Jewett’s argument was strong, filled with his own strength, moving fast over the inconsistencies and weaknesses of the arguments, and shouting out the facts he felt were most damning.
When Leonida rose from counsel table, and took her turn to argue after Jewett’s long opening, she said in a too cold and uninvolved way, "Scott is not a killer. He is a kind, gentle and conscientious kid.” She noted his interest in saving animals as a member of People for the Ethical Treatment of Animals "People who know this kid know he's not a killer. He's kind, gentle, good with children and loyal to his friends."
How will these opening statements play out at trial?
To save the prosecution’s case from its obvious DNA breakdown, and from a possible iron clad alibi, it is likely Jewett will try to rely heavily on the testimony of Esther Fielding, Dyleski’s mother. Jewett arrested her for being an accomplice after the fact because she destroyed potential evidence. Then he dropped the charges after he obtained a cooperation agreement from her. She is on a short legal leash. Jewett says she burned her son’s hard drive and pieces of paper with other people’s credit card account information. She first testified that information included Vitale's, but then retracted. Jewett will try to pin her statement down with a contradictory statement she allegedly gave to a deputy sheriff. Esther Fielding making the statement to the deputy sheriff.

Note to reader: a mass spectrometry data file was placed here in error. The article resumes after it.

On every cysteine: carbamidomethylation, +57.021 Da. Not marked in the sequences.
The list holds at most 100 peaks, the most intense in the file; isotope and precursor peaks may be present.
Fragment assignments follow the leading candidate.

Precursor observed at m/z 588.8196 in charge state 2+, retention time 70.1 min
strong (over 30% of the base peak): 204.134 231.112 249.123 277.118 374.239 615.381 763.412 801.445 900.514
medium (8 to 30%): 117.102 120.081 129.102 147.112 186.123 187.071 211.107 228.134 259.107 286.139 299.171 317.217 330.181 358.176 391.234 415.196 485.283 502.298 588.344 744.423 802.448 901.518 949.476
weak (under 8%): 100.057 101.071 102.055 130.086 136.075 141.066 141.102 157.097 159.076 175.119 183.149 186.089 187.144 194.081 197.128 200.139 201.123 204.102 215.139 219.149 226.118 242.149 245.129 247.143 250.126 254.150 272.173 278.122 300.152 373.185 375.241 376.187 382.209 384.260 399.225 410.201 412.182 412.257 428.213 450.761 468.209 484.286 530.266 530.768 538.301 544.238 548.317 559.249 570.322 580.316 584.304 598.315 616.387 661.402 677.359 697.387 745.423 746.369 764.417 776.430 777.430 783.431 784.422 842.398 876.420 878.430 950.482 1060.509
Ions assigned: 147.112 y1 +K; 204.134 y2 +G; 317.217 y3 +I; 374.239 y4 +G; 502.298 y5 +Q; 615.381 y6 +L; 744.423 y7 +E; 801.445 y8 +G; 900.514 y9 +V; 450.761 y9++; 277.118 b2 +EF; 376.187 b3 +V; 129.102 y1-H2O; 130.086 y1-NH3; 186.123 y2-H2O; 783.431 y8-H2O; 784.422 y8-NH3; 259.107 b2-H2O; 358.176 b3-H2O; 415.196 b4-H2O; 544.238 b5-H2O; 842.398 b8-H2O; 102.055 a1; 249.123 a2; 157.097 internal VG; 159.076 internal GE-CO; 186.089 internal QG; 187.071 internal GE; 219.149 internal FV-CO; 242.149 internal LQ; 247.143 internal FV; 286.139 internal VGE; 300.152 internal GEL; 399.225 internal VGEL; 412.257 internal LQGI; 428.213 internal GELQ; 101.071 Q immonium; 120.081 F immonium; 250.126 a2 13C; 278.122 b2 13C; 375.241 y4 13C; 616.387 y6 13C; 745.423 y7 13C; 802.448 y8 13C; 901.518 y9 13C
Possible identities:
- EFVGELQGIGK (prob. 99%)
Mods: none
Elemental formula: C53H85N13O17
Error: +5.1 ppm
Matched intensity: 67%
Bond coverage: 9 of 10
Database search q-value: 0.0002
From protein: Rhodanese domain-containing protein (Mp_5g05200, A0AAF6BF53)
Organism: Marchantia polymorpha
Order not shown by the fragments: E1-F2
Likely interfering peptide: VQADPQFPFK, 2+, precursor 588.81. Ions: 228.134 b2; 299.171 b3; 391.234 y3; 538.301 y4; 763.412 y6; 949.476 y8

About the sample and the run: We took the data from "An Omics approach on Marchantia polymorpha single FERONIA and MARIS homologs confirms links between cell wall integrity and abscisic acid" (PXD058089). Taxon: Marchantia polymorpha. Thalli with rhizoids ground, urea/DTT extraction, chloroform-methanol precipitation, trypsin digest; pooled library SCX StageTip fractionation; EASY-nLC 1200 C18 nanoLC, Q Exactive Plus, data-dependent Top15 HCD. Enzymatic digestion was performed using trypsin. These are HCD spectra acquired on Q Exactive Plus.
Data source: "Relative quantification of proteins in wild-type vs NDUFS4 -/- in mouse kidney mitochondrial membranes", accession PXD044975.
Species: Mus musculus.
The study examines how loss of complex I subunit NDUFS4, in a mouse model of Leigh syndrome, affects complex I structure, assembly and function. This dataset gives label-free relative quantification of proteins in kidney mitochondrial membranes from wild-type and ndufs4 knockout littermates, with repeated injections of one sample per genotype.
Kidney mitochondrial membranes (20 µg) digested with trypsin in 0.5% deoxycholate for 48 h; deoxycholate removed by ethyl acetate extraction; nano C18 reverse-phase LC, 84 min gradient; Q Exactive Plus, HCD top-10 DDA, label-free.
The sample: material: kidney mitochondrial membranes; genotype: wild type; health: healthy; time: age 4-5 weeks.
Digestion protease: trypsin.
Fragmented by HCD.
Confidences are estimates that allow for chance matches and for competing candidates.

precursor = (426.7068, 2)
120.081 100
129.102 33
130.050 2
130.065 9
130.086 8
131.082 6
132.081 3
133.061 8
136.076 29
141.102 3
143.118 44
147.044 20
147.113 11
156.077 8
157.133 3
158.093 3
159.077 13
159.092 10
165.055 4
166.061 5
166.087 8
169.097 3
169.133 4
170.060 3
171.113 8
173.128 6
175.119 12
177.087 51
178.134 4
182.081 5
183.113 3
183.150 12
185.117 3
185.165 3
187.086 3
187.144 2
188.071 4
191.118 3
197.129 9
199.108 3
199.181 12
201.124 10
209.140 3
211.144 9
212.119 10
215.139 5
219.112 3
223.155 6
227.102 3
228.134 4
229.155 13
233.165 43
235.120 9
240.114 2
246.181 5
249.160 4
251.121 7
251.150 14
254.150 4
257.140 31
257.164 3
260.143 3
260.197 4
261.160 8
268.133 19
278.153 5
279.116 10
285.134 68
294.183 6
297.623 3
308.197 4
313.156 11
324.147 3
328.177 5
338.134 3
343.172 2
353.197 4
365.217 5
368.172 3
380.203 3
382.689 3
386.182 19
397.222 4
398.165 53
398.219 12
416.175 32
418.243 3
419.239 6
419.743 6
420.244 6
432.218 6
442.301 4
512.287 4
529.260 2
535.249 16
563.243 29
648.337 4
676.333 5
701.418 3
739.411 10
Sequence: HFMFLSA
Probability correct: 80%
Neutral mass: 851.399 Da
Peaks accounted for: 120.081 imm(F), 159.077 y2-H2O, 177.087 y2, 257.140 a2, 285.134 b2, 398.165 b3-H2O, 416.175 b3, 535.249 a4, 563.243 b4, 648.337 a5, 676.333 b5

Finally, there is the evidence which was found in January 2006, two and a half months after the murder by a man who moved into Dyleski’s room at the Curiel’s house. He opened a dresser drawer and found paper stuck in it. Jewett said the handwriting has been identified as Dyleski’s. Four pieces of paper stated account information. The fifth paper contained words which Jewett read as saying, "Knock out/kidnap? Keep captive to confirm PINs. Dirty work. Dispose of evidence. Cut up. Bury."